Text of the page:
Friday, June 11, 2004


How much I respect folks like Mr. O'Sullivan for stepping up, and assisting progress.
Mr. O'Sullivan's girlfriend, who was also witness to the ruin, told him the cleanup would be a massive job and that it would be difficult to rebuild the city. He disagreed and decided to prove her wrong. Last October, he returned to Baghdad to establish JumpStart International, a non-profit organization that employs local residents to clean up the city.

Now, Mr. O'Sullivan is supervising a force of 2,700 workers in transforming the Iraqi capital's skyline, cleaning up shattered offices and building housing for the homeless. He is even besieged with calls from coalition advisers hoping JumpStart will clear out their buildings.

"I was really angry," said Mr. O'Sullivan, 39, recalling how the city looked after the war ended. "The U.S. was spending $4-billion a month and you couldn't tell. I just thought that if you really wanted to, you could clean up the city and employ a lot of people -- and it wasn't all that difficult.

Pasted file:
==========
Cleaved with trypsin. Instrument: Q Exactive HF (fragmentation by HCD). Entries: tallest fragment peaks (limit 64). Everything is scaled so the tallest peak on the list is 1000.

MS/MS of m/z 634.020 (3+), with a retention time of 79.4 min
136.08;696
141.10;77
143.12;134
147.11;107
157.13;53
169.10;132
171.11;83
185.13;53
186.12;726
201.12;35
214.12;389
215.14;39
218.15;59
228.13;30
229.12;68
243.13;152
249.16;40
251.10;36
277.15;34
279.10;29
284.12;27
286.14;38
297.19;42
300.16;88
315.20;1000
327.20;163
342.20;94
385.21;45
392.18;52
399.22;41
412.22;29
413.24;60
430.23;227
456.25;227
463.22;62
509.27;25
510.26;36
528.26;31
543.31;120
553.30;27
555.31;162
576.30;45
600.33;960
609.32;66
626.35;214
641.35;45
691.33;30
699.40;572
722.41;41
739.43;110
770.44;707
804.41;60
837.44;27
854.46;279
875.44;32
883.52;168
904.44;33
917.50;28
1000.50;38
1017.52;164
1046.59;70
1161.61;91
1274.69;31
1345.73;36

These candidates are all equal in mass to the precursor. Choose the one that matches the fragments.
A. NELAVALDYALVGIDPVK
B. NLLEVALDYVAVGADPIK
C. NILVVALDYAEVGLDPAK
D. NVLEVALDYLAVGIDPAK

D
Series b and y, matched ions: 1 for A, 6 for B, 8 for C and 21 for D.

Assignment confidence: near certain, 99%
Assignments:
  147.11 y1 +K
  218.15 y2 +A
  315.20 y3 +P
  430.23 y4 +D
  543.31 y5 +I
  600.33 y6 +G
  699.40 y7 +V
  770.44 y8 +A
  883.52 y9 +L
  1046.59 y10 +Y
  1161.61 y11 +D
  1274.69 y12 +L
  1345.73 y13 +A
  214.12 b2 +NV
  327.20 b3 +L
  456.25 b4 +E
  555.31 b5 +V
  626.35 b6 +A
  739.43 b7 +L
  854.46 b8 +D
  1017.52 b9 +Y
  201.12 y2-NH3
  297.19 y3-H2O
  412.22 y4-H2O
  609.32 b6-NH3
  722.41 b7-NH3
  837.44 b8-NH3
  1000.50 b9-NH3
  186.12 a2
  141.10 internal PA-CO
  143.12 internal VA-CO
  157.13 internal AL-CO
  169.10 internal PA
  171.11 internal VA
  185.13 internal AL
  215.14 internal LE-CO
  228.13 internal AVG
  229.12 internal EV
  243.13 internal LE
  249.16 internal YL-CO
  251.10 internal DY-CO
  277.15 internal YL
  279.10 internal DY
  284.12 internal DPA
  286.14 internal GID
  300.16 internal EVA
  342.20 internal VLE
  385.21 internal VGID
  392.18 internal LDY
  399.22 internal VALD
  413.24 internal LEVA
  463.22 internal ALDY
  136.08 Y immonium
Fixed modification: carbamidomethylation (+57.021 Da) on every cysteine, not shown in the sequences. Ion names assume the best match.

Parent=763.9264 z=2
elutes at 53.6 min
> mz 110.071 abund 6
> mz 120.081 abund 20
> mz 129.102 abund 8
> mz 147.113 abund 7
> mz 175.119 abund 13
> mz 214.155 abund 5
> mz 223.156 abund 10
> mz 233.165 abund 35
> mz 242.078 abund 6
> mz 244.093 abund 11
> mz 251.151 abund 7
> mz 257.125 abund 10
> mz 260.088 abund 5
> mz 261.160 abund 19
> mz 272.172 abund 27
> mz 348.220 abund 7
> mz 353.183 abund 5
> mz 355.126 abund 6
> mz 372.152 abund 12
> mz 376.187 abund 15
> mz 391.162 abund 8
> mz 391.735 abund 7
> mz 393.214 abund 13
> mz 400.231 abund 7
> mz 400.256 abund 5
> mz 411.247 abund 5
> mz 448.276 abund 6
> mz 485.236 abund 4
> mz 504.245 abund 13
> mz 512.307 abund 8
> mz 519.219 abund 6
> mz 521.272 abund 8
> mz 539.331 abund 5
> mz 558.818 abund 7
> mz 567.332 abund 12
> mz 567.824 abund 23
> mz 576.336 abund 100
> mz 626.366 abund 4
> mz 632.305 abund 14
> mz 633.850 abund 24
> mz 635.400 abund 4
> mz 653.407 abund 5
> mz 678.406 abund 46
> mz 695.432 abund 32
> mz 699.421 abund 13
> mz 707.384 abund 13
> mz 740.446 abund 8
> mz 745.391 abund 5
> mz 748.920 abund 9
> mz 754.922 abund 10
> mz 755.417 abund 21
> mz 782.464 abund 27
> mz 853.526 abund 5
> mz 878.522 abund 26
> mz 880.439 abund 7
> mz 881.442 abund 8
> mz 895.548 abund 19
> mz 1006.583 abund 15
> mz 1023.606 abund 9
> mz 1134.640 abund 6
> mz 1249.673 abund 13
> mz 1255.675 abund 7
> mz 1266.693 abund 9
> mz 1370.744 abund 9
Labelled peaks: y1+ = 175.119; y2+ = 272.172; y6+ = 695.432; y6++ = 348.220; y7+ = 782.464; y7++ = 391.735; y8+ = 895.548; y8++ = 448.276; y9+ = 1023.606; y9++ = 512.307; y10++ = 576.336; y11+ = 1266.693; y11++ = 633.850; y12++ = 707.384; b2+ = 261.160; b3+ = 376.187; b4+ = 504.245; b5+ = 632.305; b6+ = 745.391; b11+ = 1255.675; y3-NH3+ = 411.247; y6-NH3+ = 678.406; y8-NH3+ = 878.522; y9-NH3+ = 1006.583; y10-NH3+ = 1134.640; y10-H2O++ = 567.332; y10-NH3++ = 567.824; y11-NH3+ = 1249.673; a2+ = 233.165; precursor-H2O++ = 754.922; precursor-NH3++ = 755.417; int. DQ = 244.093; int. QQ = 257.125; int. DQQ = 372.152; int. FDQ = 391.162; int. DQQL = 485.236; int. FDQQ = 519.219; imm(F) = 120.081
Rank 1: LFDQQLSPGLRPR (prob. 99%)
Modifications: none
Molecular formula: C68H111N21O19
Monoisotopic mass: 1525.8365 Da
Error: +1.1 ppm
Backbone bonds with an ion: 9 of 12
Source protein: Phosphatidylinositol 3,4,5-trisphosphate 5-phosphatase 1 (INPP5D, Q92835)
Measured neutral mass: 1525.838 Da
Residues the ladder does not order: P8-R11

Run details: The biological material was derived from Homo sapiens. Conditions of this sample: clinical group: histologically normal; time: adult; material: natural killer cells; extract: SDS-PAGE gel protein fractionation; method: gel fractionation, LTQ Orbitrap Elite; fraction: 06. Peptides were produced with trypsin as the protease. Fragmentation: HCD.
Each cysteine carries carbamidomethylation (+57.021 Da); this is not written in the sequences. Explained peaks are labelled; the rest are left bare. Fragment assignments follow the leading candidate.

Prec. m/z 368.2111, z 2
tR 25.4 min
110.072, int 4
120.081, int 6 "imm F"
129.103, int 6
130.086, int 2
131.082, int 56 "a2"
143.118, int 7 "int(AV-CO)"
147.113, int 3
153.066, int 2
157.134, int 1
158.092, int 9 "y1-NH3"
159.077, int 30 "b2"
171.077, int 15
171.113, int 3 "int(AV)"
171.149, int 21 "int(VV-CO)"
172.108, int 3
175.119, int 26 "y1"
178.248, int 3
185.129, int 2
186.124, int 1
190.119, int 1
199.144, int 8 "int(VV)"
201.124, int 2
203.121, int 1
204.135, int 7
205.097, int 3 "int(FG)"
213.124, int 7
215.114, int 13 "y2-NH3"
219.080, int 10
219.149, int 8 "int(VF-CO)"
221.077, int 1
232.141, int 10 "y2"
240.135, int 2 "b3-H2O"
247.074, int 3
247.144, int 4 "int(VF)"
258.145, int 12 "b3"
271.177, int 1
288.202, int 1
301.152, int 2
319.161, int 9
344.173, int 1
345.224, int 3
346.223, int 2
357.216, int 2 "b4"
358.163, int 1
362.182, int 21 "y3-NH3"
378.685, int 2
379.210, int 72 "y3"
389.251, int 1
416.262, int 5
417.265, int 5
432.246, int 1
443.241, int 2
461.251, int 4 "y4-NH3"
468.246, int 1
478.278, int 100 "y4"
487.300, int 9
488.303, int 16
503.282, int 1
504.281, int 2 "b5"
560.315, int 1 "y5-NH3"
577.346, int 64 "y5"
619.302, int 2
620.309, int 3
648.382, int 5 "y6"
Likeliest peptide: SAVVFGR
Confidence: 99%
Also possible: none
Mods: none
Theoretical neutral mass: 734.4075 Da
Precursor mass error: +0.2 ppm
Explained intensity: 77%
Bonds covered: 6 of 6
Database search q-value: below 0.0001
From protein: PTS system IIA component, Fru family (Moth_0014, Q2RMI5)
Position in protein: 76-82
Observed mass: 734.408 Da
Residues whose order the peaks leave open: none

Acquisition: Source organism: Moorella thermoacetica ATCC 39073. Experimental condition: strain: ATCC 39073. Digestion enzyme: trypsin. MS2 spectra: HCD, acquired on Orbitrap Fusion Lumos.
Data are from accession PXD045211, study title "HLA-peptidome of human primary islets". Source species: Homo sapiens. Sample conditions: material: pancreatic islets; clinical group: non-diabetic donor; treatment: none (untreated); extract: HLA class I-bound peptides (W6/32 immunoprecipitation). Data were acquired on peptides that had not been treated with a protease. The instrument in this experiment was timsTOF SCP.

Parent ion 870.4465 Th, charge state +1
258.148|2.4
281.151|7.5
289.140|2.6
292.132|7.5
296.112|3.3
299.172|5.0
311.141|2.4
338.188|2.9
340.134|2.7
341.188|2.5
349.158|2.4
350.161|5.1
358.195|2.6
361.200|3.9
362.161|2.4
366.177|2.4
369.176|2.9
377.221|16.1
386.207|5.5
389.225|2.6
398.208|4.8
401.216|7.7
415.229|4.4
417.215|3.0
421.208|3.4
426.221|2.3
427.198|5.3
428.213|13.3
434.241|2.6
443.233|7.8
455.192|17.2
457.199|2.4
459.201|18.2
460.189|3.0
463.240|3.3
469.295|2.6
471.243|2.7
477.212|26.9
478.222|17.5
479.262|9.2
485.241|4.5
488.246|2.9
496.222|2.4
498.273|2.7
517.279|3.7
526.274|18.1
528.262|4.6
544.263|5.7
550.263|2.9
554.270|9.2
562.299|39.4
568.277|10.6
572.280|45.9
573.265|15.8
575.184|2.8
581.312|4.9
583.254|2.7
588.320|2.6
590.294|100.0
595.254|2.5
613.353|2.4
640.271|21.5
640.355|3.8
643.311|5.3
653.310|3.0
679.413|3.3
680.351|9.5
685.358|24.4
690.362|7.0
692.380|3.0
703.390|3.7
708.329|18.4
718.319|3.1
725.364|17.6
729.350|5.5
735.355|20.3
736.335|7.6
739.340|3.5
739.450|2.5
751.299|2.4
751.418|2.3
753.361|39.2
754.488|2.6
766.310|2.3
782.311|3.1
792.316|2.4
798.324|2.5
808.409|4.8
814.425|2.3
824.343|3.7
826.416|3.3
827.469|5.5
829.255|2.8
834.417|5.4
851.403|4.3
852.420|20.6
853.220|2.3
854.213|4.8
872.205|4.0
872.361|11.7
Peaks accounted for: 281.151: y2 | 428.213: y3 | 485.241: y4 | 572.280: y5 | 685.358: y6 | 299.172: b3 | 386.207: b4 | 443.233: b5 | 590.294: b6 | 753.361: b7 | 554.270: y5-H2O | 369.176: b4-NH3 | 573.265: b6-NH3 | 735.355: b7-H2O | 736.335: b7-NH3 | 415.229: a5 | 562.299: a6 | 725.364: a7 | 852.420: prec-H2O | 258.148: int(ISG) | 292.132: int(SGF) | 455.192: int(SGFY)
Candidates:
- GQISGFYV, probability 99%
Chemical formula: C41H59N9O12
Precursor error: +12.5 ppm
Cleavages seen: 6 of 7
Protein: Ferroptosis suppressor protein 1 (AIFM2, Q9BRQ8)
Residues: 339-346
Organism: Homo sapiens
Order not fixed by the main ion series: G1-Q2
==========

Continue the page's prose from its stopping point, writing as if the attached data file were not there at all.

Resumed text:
"There are skyscrapers in this city that are standing monuments to the American war machine," he added. "Just leaving them standing there is a way to create resentment against Americans and against the West."...

Today, JumpStart is clearing and cleaning out 47 government sites around the Iraqi capital and has already completed more than 450. Labourers are paid about $4 a day and foremen earn $12. All are grateful for the work....

To employees, JumpStart means more than money. "I am serving my country by making it more beautiful," said Luai Salem, 25.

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